Harry Andrew Jackson (1924-2011)
Born with the name Harry Shapiro on the South Side of Chicago, Harry Jackson became a well-known 20th-century artists whose wide-ranging work includes painting and sculpture and styles ranging from Abstract Expressionism to Realism.
He was raised in a family where his mother ran a cafe near the Stockyards, and his father was a drunken, violent man. Jackson was often a truant from school and loved to wander around the Harding Museum looking at Frederic Remington bronzes or to hang out at his mother's cafe listening to stories from the cowboys who had brought their cattle by trains to the stockyards. A teacher noticed his art talent and got him a scholarship to the Chicago Art Institute's Saturday children's classes.
At age 14, he ran away from home to Wyoming where he worked at a lumber company and on a ranch. He regarded these experiences as his spiritual awakening, and his art talents were reinforced by praise from his cowboy peers.
In the late 1930s, he returned to Chicago and studied at the Frederick Mizen Academy, The Chicago Academy of Fine Arts, and The Chicago Art Institute. In 1942, he entered the Marine Corps and became close to a man who introduced him to the classics of literature.
In 1943, at Tarawa, he had shrapnel head wounds that caused him epileptic seizures for most of the remainder of his life, and he also took two bullets to the leg at Saipan. He was then, at age 20, ordered back to the U.S. where he was appointed an Official Marine Corps Combat Artist, the youngest in Marine history.
Following discharge, he worked as a radio actor and went to New York with the idea of meeting his hero, Jackson Pollock, whom in 1948 he found to be "a beautiful fantastic man." The two formed a lasting friendship, and Pollock introduced Jackson to Abstract Expressionism, which helped Jackson express his troubled background. Jackson married artist Grace Hartigan, his first of six wives, at Pollock's home with Pollock serving as best man. He also took classes at the Brooklyn Museum and studied with Rufino Tamayo and Hans Hofmann.
The newlyweds went to Mexico and further explored abstraction, and a year later the couple divorced. Jackson did scenery painting for theatre and television, headed to Europe, and returned to New York where he did portrait painting and began to break away from Abstract Expressionism, something that met with disapproval from his peers. He had a Fulbright Travel Scholarship, did some heroic paintings in Denmark, and added sculpting to his repertoire, a medium inspired on March 4, 1958 when he arrived in Peitrasanta, Italy, where a new foundry gave him space. He remained in Italy for several years.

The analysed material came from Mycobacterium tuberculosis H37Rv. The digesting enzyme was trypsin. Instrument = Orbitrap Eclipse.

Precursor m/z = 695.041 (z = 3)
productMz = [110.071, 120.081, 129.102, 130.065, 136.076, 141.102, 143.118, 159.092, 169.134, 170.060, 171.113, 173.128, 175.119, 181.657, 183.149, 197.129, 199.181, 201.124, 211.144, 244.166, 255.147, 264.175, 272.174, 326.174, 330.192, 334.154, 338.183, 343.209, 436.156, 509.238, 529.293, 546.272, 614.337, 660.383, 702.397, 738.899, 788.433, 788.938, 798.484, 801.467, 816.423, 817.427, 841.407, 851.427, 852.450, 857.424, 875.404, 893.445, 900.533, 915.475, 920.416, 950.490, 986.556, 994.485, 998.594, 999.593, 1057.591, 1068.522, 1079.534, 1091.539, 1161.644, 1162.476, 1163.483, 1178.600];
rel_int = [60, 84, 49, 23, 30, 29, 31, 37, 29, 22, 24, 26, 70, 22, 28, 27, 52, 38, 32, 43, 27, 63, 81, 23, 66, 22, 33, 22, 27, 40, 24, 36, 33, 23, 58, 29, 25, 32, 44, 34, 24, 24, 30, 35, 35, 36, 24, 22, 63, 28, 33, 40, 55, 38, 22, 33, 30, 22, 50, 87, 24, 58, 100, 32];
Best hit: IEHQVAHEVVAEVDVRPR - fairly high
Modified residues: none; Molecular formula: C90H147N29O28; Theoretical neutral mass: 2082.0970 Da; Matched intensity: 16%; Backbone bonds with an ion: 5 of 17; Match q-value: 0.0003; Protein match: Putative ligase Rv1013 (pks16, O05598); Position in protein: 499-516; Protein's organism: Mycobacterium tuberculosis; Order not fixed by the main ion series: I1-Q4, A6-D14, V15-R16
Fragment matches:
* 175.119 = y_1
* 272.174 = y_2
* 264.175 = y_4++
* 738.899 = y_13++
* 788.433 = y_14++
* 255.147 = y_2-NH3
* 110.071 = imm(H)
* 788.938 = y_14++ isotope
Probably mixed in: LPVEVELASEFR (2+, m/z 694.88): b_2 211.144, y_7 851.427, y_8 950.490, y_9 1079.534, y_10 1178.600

In 1966, his entire output of western art was given the first one-man show at the new National Cowboy Hall of Fame in Oklahoma City. By 1970, he was spending most of his time in Wyoming, becoming a resident of Cody, and was elected to the Cowboy Artists of America, but got "thrown out" because of his refusal to choose allegiances between it and the Cowboy Hall of Fame--entities that had had a major falling out.
Jackson's work is widely held and includes collections of The Vatican, John Wayne, Queen Elizabeth, and the Smithsonian. One of his largest pieces, at the suggestion of the Wayne family, is a six-ton, twenty-one foot high bronze statue of John Wayne for the Great Western Savings Center in Beverly Hills. He is criticized by some persons for applying paint to his sculpture, but he stays to his own course and asserts: "Don't categorize me . . .as a cowboy or Western artist or abstract expressionist artist. I'm an artist".
His studio (2003) was in Cody Wyoming at 602 Blackburn Avenue.
"Art of the West"
Peggy and Harold Samuels
Harry Jackson passed away Monday, April 25, 2011 at the Veterans Hospital in Sheridan, Wyoming. He was a key figure: rambunctious, authentic, and linking New York high society and abstract expressionism with cowboy subjects he knew by the seat of his pants.
Mary Scriver, Valier, Montana
Harry Jackson was born in Chicago in 1924. As a child his only interests were horses and drawing. At age 14 he ran away to Wyoming where he worked as a ranch hand and was encouraged by the painter Ed Grigware. In 1942, Jackson joined the Marines and was wounded in Pacific service. He later became a combat artist and entertainer.
After the war he studied in New York City with Tamayo and Hans Hoffman. His one-man show in 1952 was of abstract expressionist paintings. By 1956, he was exhibiting as a realist in Italy. In 1957 on fellowships, he began on Western themes leading into Range Burial and Stampede bronzes that were in effect studies for murals. In 1950, he made an album of traditional music, "Harry Jackson, the Cowboy, His Songs, Ballads, and Brag Talk."
Jackson's 1960 New York City show of Western bronzes and drawings was a success. He built a studio and established a foundry on Italy. Best known for his bronzes, he has received substantial attention from national magazines such as Life and Time. In 1972 he wrote "Lost Wax Bronze Casting."
His works are held by major museums such as the Buffalo Bill Museum, Glenbow Foundation (Calgary), Montana Historical Society, Whitney Gallery of Western Art, Wyoming State Gallery, Woolaroc Museum and the Fort Pitt Museum.
Source: Thomas Nygard Gallery
Biography from the Archives of askART
Following is the obituary of the artist, The New York Times, April 28, 2011
"Harry Jackson, Artist Who Captured the West, Dies at 87"
By WILLIAM GRIMES
Published: April 28, 2011
Harry Jackson, a Marine combat artist who turned his back on a promising career as an Abstract Expressionist painter to become a prominent realist artist known for his paintings and bronze sculptures of cowboys and Indians, died on Monday in Sheridan, Wyo. He was 87 and lived in Cody, Wyo., and Camaiore, Italy.
His death was confirmed by his son Matthew.